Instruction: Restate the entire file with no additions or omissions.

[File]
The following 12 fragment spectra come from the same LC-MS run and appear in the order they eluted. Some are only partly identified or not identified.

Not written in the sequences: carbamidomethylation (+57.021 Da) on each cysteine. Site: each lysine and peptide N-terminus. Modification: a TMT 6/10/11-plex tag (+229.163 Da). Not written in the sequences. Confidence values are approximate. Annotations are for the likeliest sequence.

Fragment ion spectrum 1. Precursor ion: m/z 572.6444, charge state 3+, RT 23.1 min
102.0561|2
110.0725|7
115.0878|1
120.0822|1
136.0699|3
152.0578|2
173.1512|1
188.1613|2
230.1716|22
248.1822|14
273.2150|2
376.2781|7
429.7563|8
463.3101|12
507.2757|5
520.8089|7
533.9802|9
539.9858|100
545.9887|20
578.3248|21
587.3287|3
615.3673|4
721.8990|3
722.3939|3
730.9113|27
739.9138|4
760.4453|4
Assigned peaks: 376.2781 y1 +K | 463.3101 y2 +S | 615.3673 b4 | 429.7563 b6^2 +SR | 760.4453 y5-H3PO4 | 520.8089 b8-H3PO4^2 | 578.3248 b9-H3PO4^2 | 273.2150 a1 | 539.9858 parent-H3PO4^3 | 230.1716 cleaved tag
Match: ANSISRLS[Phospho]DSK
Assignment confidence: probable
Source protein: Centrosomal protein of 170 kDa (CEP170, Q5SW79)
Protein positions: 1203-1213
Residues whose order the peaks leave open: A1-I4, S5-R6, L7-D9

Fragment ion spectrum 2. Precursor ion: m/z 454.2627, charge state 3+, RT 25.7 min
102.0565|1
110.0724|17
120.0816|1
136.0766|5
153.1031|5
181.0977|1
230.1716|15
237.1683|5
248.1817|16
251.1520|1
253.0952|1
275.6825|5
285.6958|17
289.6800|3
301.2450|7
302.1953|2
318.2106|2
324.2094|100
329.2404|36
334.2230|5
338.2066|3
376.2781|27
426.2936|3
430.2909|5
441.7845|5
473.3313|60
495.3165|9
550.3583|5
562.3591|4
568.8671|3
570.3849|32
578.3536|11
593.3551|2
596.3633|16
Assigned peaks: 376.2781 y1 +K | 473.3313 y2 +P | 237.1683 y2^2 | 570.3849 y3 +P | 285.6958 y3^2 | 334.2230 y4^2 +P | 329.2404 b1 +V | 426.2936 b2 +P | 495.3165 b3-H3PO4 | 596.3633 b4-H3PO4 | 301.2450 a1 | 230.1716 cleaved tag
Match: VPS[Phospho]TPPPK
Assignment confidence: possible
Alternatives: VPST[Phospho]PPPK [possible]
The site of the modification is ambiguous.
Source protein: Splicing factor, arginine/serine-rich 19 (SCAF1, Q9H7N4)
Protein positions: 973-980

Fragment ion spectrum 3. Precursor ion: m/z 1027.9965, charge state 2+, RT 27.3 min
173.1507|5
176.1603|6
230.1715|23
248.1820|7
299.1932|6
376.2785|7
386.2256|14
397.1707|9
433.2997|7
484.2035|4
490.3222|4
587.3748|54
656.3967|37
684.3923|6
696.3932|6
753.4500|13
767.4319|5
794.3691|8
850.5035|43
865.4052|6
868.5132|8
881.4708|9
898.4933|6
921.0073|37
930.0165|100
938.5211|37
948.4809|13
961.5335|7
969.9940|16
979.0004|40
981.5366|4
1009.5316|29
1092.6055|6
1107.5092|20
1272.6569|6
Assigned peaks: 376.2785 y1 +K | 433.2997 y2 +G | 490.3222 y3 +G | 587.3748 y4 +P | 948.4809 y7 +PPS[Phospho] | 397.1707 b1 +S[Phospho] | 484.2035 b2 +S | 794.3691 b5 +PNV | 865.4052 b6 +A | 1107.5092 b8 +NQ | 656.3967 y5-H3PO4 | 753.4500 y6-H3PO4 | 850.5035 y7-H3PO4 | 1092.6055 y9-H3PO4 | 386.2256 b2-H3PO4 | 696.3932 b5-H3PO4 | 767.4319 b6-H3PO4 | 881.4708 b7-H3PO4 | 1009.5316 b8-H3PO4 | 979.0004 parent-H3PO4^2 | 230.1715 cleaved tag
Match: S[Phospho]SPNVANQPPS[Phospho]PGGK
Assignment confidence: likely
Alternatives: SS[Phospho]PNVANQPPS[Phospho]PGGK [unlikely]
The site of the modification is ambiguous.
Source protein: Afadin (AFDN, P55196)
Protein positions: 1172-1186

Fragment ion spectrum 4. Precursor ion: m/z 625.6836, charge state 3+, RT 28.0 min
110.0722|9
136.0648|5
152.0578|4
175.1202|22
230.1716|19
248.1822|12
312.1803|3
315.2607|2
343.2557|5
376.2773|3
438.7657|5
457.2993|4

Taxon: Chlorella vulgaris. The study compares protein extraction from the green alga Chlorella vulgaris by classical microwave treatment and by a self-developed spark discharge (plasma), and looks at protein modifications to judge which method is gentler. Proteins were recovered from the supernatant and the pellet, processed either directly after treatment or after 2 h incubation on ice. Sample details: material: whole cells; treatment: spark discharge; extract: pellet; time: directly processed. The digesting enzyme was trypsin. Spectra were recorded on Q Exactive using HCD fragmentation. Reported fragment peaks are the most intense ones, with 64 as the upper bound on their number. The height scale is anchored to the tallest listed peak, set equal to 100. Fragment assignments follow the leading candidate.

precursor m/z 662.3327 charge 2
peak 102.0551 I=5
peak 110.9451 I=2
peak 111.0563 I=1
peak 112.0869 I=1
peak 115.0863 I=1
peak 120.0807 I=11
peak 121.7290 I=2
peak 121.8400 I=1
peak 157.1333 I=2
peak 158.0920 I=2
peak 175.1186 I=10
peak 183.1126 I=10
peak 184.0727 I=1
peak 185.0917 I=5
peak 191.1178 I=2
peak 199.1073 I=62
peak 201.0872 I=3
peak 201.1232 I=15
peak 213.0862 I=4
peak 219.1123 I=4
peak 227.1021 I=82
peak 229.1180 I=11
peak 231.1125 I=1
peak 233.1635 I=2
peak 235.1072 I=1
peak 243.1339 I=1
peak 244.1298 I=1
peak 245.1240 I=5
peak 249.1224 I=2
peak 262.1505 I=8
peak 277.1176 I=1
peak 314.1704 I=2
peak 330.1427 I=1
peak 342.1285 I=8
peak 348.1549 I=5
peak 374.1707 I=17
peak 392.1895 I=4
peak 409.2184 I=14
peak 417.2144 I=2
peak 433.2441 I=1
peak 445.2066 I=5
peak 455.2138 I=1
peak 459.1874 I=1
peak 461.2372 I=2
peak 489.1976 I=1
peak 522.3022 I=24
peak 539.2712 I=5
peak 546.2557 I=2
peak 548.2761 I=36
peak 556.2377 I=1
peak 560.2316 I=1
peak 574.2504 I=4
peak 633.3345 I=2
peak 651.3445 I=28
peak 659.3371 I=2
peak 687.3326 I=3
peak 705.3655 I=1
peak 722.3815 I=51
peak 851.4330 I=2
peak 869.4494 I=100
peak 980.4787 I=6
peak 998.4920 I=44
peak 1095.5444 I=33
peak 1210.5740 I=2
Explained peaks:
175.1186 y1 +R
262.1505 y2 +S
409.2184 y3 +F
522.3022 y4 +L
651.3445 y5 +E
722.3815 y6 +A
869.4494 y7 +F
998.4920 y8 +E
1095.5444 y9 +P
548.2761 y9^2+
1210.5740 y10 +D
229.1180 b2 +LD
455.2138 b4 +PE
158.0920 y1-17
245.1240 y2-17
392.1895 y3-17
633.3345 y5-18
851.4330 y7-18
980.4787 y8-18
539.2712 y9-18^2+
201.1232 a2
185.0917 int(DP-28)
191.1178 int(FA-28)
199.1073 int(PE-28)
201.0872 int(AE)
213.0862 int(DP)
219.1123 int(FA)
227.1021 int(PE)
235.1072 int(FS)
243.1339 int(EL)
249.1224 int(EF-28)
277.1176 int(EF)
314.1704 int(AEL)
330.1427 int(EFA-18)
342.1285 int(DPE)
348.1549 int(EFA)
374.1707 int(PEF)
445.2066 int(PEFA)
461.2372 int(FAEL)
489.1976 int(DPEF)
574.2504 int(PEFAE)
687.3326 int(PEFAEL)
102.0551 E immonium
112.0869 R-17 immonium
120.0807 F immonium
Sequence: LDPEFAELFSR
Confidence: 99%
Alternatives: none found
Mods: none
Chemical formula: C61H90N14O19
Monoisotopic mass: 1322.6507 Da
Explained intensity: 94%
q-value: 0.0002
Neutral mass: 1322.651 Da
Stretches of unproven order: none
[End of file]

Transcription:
The following 12 fragment spectra come from the same LC-MS run and appear in the order they eluted. Some are only partly identified or not identified.

Not written in the sequences: carbamidomethylation (+57.021 Da) on each cysteine. Site: each lysine and peptide N-terminus. Modification: a TMT 6/10/11-plex tag (+229.163 Da). Not written in the sequences. Confidence values are approximate. Annotations are for the likeliest sequence.

Fragment ion spectrum 1. Precursor ion: m/z 572.6444, charge state 3+, RT 23.1 min
102.0561|2
110.0725|7
115.0878|1
120.0822|1
136.0699|3
152.0578|2
173.1512|1
188.1613|2
230.1716|22
248.1822|14
273.2150|2
376.2781|7
429.7563|8
463.3101|12
507.2757|5
520.8089|7
533.9802|9
539.9858|100
545.9887|20
578.3248|21
587.3287|3
615.3673|4
721.8990|3
722.3939|3
730.9113|27
739.9138|4
760.4453|4
Assigned peaks: 376.2781 y1 +K | 463.3101 y2 +S | 615.3673 b4 | 429.7563 b6^2 +SR | 760.4453 y5-H3PO4 | 520.8089 b8-H3PO4^2 | 578.3248 b9-H3PO4^2 | 273.2150 a1 | 539.9858 parent-H3PO4^3 | 230.1716 cleaved tag
Match: ANSISRLS[Phospho]DSK
Assignment confidence: probable
Source protein: Centrosomal protein of 170 kDa (CEP170, Q5SW79)
Protein positions: 1203-1213
Residues whose order the peaks leave open: A1-I4, S5-R6, L7-D9

Fragment ion spectrum 2. Precursor ion: m/z 454.2627, charge state 3+, RT 25.7 min
102.0565|1
110.0724|17
120.0816|1
136.0766|5
153.1031|5
181.0977|1
230.1716|15
237.1683|5
248.1817|16
251.1520|1
253.0952|1
275.6825|5
285.6958|17
289.6800|3
301.2450|7
302.1953|2
318.2106|2
324.2094|100
329.2404|36
334.2230|5
338.2066|3
376.2781|27
426.2936|3
430.2909|5
441.7845|5
473.3313|60
495.3165|9
550.3583|5
562.3591|4
568.8671|3
570.3849|32
578.3536|11
593.3551|2
596.3633|16
Assigned peaks: 376.2781 y1 +K | 473.3313 y2 +P | 237.1683 y2^2 | 570.3849 y3 +P | 285.6958 y3^2 | 334.2230 y4^2 +P | 329.2404 b1 +V | 426.2936 b2 +P | 495.3165 b3-H3PO4 | 596.3633 b4-H3PO4 | 301.2450 a1 | 230.1716 cleaved tag
Match: VPS[Phospho]TPPPK
Assignment confidence: possible
Alternatives: VPST[Phospho]PPPK [possible]
The site of the modification is ambiguous.
Source protein: Splicing factor, arginine/serine-rich 19 (SCAF1, Q9H7N4)
Protein positions: 973-980

Fragment ion spectrum 3. Precursor ion: m/z 1027.9965, charge state 2+, RT 27.3 min
173.1507|5
176.1603|6
230.1715|23
248.1820|7
299.1932|6
376.2785|7
386.2256|14
397.1707|9
433.2997|7
484.2035|4
490.3222|4
587.3748|54
656.3967|37
684.3923|6
696.3932|6
753.4500|13
767.4319|5
794.3691|8
850.5035|43
865.4052|6
868.5132|8
881.4708|9
898.4933|6
921.0073|37
930.0165|100
938.5211|37
948.4809|13
961.5335|7
969.9940|16
979.0004|40
981.5366|4
1009.5316|29
1092.6055|6
1107.5092|20
1272.6569|6
Assigned peaks: 376.2785 y1 +K | 433.2997 y2 +G | 490.3222 y3 +G | 587.3748 y4 +P | 948.4809 y7 +PPS[Phospho] | 397.1707 b1 +S[Phospho] | 484.2035 b2 +S | 794.3691 b5 +PNV | 865.4052 b6 +A | 1107.5092 b8 +NQ | 656.3967 y5-H3PO4 | 753.4500 y6-H3PO4 | 850.5035 y7-H3PO4 | 1092.6055 y9-H3PO4 | 386.2256 b2-H3PO4 | 696.3932 b5-H3PO4 | 767.4319 b6-H3PO4 | 881.4708 b7-H3PO4 | 1009.5316 b8-H3PO4 | 979.0004 parent-H3PO4^2 | 230.1715 cleaved tag
Match: S[Phospho]SPNVANQPPS[Phospho]PGGK
Assignment confidence: likely
Alternatives: SS[Phospho]PNVANQPPS[Phospho]PGGK [unlikely]
The site of the modification is ambiguous.
Source protein: Afadin (AFDN, P55196)
Protein positions: 1172-1186

Fragment ion spectrum 4. Precursor ion: m/z 625.6836, charge state 3+, RT 28.0 min
110.0722|9
136.0648|5
152.0578|4
175.1202|22
230.1716|19
248.1822|12
312.1803|3
315.2607|2
343.2557|5
376.2773|3
438.7657|5
457.2993|4

Taxon: Chlorella vulgaris. The study compares protein extraction from the green alga Chlorella vulgaris by classical microwave treatment and by a self-developed spark discharge (plasma), and looks at protein modifications to judge which method is gentler. Proteins were recovered from the supernatant and the pellet, processed either directly after treatment or after 2 h incubation on ice. Sample details: material: whole cells; treatment: spark discharge; extract: pellet; time: directly processed. The digesting enzyme was trypsin. Spectra were recorded on Q Exactive using HCD fragmentation. Reported fragment peaks are the most intense ones, with 64 as the upper bound on their number. The height scale is anchored to the tallest listed peak, set equal to 100. Fragment assignments follow the leading candidate.

precursor m/z 662.3327 charge 2
peak 102.0551 I=5
peak 110.9451 I=2
peak 111.0563 I=1
peak 112.0869 I=1
peak 115.0863 I=1
peak 120.0807 I=11
peak 121.7290 I=2
peak 121.8400 I=1
peak 157.1333 I=2
peak 158.0920 I=2
peak 175.1186 I=10
peak 183.1126 I=10
peak 184.0727 I=1
peak 185.0917 I=5
peak 191.1178 I=2
peak 199.1073 I=62
peak 201.0872 I=3
peak 201.1232 I=15
peak 213.0862 I=4
peak 219.1123 I=4
peak 227.1021 I=82
peak 229.1180 I=11
peak 231.1125 I=1
peak 233.1635 I=2
peak 235.1072 I=1
peak 243.1339 I=1
peak 244.1298 I=1
peak 245.1240 I=5
peak 249.1224 I=2
peak 262.1505 I=8
peak 277.1176 I=1
peak 314.1704 I=2
peak 330.1427 I=1
peak 342.1285 I=8
peak 348.1549 I=5
peak 374.1707 I=17
peak 392.1895 I=4
peak 409.2184 I=14
peak 417.2144 I=2
peak 433.2441 I=1
peak 445.2066 I=5
peak 455.2138 I=1
peak 459.1874 I=1
peak 461.2372 I=2
peak 489.1976 I=1
peak 522.3022 I=24
peak 539.2712 I=5
peak 546.2557 I=2
peak 548.2761 I=36
peak 556.2377 I=1
peak 560.2316 I=1
peak 574.2504 I=4
peak 633.3345 I=2
peak 651.3445 I=28
peak 659.3371 I=2
peak 687.3326 I=3
peak 705.3655 I=1
peak 722.3815 I=51
peak 851.4330 I=2
peak 869.4494 I=100
peak 980.4787 I=6
peak 998.4920 I=44
peak 1095.5444 I=33
peak 1210.5740 I=2
Explained peaks:
175.1186 y1 +R
262.1505 y2 +S
409.2184 y3 +F
522.3022 y4 +L
651.3445 y5 +E
722.3815 y6 +A
869.4494 y7 +F
998.4920 y8 +E
1095.5444 y9 +P
548.2761 y9^2+
1210.5740 y10 +D
229.1180 b2 +LD
455.2138 b4 +PE
158.0920 y1-17
245.1240 y2-17
392.1895 y3-17
633.3345 y5-18
851.4330 y7-18
980.4787 y8-18
539.2712 y9-18^2+
201.1232 a2
185.0917 int(DP-28)
191.1178 int(FA-28)
199.1073 int(PE-28)
201.0872 int(AE)
213.0862 int(DP)
219.1123 int(FA)
227.1021 int(PE)
235.1072 int(FS)
243.1339 int(EL)
249.1224 int(EF-28)
277.1176 int(EF)
314.1704 int(AEL)
330.1427 int(EFA-18)
342.1285 int(DPE)
348.1549 int(EFA)
374.1707 int(PEF)
445.2066 int(PEFA)
461.2372 int(FAEL)
489.1976 int(DPEF)
574.2504 int(PEFAE)
687.3326 int(PEFAEL)
102.0551 E immonium
112.0869 R-17 immonium
120.0807 F immonium
Sequence: LDPEFAELFSR
Confidence: 99%
Alternatives: none found
Mods: none
Chemical formula: C61H90N14O19
Monoisotopic mass: 1322.6507 Da
Explained intensity: 94%
q-value: 0.0002
Neutral mass: 1322.651 Da
Stretches of unproven order: none